Saturday, 16 October 2010

Eltham in TIME magazine

Little ol' Eltham was mentioned in TIME magazine this week. An article about the opening on 13 October of the Bob Hope Memorial Library, by New York's Ellis Island Immigration Museum, refers to one of Eltham's most famous sons, the comedian Bob Hope. The article goes on to describe how this 'immigrant', who died in 2003, made his way to the USA from Eltham, in 1907:
"... He was born Leslie Townes Hope in Eltham, England, and sailed with his family to New York City when he was 4. They traveled in steerage on the S.S. Philadelphia, his mother dressing Les and his five brothers in three layers of underwear, socks and shirts — so they would have more to wear and she would have less to carry. The family settled in Cleveland, where Les made money selling newspapers and giving dance lessons before breaking into vaudeville (and changing his name to Bob), then moving on to Broadway, radio, motion pictures, television, Academy Award–show hosting — pushing his way to the top of each of those endeavors, the most broadly successful entertainer of the 20th century...."  Read the rest here.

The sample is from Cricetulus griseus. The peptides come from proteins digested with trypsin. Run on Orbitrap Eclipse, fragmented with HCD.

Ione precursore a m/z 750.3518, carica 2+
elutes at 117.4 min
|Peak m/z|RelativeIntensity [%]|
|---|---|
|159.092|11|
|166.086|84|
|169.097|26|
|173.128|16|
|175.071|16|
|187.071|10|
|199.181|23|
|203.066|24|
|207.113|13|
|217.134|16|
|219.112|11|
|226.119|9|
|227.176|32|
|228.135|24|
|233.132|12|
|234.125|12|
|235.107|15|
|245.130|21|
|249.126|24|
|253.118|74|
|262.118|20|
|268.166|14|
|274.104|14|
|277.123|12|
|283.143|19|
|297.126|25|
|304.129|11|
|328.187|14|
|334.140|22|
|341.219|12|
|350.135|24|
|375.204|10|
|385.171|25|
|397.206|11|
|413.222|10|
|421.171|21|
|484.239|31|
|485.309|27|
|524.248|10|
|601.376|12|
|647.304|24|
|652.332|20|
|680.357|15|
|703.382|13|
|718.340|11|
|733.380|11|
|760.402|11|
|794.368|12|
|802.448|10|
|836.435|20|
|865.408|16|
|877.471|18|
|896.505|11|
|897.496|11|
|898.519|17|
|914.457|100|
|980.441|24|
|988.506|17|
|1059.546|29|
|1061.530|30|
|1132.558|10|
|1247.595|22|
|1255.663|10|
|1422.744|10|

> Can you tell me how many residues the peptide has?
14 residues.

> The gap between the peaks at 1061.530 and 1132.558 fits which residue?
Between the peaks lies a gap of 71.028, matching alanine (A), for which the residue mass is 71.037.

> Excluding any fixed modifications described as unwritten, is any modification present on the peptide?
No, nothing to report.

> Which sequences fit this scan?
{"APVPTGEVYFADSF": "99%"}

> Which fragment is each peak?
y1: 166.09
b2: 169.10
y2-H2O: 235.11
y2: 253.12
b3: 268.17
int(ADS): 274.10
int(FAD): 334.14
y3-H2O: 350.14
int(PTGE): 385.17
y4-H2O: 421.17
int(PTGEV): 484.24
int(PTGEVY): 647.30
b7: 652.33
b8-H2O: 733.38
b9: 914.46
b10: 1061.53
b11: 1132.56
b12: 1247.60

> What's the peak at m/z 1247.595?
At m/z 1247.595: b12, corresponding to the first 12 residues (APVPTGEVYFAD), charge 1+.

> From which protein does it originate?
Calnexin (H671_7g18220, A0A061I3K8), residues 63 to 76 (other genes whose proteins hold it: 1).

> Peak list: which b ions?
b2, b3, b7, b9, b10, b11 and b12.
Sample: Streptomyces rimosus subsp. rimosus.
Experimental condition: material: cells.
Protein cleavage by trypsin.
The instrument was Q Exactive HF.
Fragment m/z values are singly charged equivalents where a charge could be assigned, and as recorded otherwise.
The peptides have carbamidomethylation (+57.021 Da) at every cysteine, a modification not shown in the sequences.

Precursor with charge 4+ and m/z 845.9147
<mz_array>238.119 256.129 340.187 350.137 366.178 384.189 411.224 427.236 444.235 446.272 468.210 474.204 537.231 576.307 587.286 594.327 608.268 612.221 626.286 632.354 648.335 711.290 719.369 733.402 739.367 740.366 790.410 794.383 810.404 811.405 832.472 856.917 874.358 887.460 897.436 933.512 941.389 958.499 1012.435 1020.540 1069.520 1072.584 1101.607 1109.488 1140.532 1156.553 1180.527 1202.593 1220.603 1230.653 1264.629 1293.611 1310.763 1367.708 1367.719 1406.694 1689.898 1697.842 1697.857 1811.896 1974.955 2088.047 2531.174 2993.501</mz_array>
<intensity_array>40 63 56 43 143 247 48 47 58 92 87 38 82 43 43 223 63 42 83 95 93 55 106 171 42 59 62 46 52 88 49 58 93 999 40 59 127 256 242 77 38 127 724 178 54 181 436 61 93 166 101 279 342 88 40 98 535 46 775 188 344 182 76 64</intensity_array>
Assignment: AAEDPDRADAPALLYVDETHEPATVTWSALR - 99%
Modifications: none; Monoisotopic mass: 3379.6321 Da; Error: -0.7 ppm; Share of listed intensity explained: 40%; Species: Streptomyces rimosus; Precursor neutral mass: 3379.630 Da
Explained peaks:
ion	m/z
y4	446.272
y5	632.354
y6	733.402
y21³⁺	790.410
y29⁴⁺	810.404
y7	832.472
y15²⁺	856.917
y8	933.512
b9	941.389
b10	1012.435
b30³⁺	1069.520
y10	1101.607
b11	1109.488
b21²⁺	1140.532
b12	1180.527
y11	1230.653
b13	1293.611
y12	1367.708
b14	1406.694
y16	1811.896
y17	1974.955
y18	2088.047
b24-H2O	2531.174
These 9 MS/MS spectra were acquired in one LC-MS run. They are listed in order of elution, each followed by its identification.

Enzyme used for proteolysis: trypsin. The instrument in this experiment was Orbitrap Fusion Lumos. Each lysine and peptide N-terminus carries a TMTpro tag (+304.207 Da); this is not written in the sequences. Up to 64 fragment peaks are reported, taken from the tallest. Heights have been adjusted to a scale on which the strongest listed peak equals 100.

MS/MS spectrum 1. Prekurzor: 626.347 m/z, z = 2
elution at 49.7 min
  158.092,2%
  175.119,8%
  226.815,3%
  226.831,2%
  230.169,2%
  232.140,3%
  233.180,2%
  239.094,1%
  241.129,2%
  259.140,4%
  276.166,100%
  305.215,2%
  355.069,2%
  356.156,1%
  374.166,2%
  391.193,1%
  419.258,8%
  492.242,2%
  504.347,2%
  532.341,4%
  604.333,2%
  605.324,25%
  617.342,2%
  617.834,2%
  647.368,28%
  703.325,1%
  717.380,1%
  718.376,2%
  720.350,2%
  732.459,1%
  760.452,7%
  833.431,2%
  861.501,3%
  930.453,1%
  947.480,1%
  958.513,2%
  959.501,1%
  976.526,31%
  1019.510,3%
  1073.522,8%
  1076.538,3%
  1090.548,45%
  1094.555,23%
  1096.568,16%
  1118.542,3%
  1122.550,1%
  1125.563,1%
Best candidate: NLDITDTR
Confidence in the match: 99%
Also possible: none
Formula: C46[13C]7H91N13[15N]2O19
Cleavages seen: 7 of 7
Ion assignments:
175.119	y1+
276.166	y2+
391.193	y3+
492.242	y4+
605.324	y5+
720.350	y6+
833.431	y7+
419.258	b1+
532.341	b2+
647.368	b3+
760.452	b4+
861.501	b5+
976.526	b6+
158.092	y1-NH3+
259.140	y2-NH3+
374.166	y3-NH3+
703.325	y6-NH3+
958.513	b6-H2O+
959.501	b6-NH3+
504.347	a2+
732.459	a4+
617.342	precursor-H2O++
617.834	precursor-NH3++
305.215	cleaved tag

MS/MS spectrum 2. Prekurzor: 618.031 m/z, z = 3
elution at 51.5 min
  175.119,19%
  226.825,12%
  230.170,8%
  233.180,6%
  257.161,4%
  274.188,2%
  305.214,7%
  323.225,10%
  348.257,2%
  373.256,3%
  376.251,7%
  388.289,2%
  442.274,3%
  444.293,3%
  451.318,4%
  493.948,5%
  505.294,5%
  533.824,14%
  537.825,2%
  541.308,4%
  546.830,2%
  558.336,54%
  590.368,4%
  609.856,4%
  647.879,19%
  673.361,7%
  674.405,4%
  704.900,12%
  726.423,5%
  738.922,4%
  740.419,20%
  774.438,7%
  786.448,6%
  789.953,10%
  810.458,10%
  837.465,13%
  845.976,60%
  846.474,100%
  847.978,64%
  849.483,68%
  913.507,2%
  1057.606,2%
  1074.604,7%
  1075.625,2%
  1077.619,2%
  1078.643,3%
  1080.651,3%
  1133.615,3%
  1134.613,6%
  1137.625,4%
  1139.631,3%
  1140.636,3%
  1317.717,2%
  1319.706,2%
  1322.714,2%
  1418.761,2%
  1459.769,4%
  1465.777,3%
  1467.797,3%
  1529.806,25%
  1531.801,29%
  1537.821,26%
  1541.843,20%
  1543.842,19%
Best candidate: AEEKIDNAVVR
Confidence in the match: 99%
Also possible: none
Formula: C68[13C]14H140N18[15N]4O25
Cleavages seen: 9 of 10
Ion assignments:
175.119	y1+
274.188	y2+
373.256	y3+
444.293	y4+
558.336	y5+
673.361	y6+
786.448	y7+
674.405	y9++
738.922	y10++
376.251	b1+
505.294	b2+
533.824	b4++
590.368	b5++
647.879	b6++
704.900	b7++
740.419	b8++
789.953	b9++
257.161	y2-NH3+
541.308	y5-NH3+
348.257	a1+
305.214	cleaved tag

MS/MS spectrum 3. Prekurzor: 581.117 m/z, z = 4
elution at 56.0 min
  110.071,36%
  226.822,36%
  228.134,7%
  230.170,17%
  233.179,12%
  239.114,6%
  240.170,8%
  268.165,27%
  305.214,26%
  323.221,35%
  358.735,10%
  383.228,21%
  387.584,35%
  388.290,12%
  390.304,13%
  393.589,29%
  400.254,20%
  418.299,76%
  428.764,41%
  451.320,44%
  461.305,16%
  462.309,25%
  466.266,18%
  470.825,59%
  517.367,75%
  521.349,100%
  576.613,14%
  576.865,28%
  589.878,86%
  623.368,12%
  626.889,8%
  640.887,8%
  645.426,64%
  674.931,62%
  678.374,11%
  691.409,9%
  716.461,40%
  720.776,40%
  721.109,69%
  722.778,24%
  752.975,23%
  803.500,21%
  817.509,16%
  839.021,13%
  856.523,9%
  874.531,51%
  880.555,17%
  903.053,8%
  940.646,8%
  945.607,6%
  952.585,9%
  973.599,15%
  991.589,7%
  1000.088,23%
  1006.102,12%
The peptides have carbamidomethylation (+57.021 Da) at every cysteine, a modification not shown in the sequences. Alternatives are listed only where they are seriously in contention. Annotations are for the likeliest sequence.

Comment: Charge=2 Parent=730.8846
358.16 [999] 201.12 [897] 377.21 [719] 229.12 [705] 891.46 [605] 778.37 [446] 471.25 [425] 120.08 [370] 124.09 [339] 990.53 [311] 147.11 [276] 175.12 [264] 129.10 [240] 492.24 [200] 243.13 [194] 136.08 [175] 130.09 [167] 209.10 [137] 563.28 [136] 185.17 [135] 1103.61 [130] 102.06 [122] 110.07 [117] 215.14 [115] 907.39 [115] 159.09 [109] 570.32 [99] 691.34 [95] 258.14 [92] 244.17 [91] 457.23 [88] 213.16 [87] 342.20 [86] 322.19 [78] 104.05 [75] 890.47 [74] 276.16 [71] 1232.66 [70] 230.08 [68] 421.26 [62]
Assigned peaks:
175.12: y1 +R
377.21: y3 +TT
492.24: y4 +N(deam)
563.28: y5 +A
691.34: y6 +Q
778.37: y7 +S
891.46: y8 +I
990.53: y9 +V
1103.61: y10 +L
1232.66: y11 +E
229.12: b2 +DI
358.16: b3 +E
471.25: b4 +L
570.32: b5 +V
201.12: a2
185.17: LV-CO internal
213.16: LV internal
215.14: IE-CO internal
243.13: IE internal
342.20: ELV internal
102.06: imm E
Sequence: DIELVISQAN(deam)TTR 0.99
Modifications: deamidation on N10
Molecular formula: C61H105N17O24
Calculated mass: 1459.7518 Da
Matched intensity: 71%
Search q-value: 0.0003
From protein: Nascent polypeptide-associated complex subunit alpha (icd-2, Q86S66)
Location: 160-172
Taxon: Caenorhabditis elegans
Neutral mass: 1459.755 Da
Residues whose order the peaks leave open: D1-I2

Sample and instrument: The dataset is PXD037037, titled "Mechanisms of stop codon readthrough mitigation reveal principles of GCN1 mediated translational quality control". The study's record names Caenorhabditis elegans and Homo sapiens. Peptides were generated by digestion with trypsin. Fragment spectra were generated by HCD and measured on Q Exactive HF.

He was a controversial figure for some, on the Vietnam war, but also for feminists for his comments at the 1970 Miss World contest ("I’m very happy to be here at this cattle market tonight") which was famously 'flour-bagged' and disrupted. Still, he is part of Eltham history and there is even a flourishing theatre dedicated to him. Originally formed in 1943, the 'Little Eltham' Theatre was renamed the 'Bob Hope Theatre' much later after Bob Hope saved them from certain financial extinction - he even visited the theatre in 1982.

Photo above, 'Bob Hope as a boy in Eltham, England' (courtesy of TIME and AP)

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